New Bank of England chief faces slow recovery: King
LONDON (Reuters) - The Bank of England's new governor faces a "slow and protracted recovery" that may require the bank to make further purchases of government bonds, outgoing chief Mervyn King said on Tuesday.
British finance minister George Osborne announced the appointment of Canada's central bank head Mark Carney as the next governor of the BoE on Monday.
"It may be unreasonable to expect anything other than a slow and protracted recovery, absent a further fall in the real exchange rate," King told parliament.
"In such an environment, there are limits to the ability of domestic policy to stimulate private sector demand as the economy adjusts to a new equilibrium," he said. "In the event that further easing is required, I believe it appropriate to continue with our policy of purchasing gilts."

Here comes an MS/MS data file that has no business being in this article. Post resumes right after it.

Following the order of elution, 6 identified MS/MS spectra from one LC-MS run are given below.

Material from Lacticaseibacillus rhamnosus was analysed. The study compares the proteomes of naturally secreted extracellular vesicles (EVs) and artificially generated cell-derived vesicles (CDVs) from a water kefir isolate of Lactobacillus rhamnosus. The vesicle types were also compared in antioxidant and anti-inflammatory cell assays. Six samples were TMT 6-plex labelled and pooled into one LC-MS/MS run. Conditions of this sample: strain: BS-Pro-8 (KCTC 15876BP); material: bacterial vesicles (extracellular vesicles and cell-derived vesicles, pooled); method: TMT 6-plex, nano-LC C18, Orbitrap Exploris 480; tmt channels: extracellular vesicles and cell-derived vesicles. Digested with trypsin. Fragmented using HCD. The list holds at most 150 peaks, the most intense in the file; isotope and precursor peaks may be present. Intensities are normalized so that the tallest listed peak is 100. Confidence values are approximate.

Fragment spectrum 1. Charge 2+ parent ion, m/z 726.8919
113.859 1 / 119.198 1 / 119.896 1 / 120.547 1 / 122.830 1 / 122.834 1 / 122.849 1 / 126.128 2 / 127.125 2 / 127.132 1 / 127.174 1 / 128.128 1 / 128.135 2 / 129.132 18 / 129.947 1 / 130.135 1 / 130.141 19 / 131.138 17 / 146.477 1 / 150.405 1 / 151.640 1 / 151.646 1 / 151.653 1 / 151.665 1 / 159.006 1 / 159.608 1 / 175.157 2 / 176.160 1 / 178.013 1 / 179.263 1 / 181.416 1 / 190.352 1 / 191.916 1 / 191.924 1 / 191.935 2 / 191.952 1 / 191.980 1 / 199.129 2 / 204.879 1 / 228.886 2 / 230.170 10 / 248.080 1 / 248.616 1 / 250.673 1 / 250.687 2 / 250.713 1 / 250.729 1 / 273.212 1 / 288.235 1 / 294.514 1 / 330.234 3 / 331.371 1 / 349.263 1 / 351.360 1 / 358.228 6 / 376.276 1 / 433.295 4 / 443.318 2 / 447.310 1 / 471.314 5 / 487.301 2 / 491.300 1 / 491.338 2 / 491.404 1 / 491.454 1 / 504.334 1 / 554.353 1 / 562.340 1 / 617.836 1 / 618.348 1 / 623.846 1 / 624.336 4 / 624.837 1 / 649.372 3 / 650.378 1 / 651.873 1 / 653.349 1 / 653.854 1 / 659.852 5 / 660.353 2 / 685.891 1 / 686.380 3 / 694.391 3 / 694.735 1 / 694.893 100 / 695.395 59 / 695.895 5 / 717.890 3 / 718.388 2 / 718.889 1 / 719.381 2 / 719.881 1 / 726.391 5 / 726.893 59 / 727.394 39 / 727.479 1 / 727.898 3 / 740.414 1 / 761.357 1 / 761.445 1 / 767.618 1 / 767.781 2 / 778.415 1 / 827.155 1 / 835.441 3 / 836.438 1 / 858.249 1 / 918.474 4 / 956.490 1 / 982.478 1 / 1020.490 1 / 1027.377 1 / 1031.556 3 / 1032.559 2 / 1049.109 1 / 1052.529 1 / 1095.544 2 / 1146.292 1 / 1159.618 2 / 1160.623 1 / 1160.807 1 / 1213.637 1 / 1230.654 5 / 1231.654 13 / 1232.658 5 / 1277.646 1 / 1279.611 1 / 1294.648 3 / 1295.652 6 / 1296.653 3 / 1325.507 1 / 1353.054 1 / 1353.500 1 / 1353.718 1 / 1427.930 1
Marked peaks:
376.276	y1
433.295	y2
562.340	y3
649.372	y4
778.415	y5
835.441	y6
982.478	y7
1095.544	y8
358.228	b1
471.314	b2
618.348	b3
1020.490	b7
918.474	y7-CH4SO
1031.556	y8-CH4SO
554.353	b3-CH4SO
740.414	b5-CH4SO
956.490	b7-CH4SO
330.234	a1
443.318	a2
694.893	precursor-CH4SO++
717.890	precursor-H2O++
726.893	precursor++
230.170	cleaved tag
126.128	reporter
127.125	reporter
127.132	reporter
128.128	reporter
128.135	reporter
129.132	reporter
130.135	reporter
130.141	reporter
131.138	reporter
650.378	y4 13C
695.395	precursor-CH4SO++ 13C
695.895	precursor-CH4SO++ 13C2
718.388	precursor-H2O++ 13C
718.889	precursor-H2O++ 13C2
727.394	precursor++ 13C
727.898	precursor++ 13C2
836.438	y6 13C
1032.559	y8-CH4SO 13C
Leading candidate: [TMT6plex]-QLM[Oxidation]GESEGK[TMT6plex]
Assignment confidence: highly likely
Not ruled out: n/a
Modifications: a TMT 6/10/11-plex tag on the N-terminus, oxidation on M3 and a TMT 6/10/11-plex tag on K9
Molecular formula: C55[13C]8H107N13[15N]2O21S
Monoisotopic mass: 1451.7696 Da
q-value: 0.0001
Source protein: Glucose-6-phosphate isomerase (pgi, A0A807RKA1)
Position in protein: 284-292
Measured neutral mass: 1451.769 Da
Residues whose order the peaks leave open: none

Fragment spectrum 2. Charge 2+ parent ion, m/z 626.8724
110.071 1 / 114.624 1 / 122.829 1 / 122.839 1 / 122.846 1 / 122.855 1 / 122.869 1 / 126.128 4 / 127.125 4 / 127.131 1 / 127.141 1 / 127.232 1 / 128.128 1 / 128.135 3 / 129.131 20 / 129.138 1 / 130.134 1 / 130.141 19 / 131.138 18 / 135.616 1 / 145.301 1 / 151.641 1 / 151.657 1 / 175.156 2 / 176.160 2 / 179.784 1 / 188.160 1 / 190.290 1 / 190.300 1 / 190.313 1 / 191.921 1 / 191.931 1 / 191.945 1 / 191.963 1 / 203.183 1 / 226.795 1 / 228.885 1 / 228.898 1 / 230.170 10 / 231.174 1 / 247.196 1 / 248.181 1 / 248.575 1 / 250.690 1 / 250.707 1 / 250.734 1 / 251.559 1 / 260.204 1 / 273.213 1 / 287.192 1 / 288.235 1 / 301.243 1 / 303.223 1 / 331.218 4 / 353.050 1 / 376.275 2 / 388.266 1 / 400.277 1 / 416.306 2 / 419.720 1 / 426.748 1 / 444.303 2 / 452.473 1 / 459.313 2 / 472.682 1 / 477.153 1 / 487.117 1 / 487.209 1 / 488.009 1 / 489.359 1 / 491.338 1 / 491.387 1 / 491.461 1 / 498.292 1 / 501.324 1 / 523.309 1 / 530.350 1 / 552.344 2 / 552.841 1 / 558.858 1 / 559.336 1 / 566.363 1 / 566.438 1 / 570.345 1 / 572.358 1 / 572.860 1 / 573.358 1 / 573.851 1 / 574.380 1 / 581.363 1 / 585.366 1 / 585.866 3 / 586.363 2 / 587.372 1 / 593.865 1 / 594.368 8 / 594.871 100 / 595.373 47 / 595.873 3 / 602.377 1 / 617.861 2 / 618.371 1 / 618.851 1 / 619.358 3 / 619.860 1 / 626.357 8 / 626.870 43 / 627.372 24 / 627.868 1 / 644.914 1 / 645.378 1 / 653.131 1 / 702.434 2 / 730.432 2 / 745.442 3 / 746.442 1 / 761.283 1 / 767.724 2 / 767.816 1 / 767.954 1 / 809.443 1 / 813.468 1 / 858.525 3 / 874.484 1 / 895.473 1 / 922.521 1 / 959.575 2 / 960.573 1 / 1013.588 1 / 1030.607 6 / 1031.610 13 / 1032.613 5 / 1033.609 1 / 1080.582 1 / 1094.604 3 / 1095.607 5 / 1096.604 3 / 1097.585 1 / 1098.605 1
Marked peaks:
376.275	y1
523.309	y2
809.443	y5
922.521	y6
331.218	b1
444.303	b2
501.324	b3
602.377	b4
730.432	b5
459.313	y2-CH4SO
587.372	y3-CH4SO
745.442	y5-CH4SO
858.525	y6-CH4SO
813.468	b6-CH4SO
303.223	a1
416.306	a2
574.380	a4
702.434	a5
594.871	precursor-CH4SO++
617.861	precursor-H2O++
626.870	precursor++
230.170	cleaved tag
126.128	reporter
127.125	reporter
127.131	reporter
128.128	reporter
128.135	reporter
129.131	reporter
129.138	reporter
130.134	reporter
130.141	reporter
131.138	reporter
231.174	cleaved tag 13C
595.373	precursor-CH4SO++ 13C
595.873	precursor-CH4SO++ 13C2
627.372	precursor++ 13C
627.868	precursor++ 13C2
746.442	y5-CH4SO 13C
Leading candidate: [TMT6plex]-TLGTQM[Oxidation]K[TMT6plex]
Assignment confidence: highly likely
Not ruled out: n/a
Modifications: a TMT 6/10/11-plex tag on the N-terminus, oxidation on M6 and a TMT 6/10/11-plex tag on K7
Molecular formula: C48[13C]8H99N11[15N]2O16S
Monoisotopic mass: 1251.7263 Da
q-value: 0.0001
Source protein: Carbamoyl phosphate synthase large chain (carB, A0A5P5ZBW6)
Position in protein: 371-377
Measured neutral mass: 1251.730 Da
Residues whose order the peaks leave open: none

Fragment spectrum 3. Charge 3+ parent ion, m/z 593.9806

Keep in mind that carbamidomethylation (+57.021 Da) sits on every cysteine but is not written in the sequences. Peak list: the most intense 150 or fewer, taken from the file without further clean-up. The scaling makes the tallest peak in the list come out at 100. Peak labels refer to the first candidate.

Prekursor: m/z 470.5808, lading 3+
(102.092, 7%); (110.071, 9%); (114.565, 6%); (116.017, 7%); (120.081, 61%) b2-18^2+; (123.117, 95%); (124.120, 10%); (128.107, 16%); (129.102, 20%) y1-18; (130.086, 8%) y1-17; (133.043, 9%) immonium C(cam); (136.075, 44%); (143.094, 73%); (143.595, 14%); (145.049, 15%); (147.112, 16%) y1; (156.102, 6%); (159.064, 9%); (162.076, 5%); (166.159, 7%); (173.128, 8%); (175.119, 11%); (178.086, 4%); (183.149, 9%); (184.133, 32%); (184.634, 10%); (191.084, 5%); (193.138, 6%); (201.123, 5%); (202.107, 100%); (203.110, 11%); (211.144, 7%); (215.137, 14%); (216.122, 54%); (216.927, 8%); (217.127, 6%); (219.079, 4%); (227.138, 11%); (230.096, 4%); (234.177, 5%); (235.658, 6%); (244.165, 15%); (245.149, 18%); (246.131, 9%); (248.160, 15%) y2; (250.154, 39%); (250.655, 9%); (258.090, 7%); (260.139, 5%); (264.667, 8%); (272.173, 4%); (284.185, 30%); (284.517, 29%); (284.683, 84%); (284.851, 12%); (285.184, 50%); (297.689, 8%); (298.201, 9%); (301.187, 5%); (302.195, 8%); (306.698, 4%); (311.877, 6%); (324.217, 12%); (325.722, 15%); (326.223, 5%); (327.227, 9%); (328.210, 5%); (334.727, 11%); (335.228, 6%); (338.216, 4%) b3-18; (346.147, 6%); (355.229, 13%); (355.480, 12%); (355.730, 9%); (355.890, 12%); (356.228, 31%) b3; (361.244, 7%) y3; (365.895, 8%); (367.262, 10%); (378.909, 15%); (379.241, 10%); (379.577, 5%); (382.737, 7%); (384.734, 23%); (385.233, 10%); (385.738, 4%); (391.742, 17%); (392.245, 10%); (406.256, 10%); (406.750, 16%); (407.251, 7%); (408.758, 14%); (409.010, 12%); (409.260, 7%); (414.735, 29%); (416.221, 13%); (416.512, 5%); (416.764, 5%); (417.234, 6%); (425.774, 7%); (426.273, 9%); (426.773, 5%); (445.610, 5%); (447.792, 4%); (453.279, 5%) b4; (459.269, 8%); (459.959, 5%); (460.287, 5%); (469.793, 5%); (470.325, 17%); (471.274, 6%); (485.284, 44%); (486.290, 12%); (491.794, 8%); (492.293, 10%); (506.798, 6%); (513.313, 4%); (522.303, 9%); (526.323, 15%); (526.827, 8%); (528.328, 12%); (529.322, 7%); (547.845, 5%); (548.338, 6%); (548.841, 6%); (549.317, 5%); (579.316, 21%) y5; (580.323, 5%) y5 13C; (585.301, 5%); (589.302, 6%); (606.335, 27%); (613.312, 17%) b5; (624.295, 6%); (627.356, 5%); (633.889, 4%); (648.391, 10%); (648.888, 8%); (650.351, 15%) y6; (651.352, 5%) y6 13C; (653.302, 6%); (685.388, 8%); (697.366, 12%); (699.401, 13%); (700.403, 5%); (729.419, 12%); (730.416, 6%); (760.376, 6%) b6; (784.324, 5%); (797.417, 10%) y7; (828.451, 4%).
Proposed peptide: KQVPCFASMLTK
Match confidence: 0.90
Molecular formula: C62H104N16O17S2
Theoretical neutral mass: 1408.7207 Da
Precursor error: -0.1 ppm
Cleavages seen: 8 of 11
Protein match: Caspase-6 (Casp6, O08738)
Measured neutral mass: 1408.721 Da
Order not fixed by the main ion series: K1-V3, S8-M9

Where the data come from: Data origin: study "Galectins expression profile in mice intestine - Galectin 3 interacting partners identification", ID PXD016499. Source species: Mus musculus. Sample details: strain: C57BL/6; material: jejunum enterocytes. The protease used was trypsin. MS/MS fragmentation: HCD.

He said the Bank of England should have ruled out the chance of a strong economic rebound for 2013 and 2014 earlier.
"I am completely confident with Mark Carney as someone with whom the Bank is in very good hands - as indeed is the role of governor which I am sure he will carry out with very great distinction," King said.
- Exclusive: Angry with Washington, 1 in 4 Americans open to secession
- Scots spurn independence in historic vote, nationalist leader resigns |
- Eight bodies found after attack on Guinea Ebola education team
- Alibaba surges on massive demand in trading debut |
- Special Report: Scotland stays in UK, but Britain faces change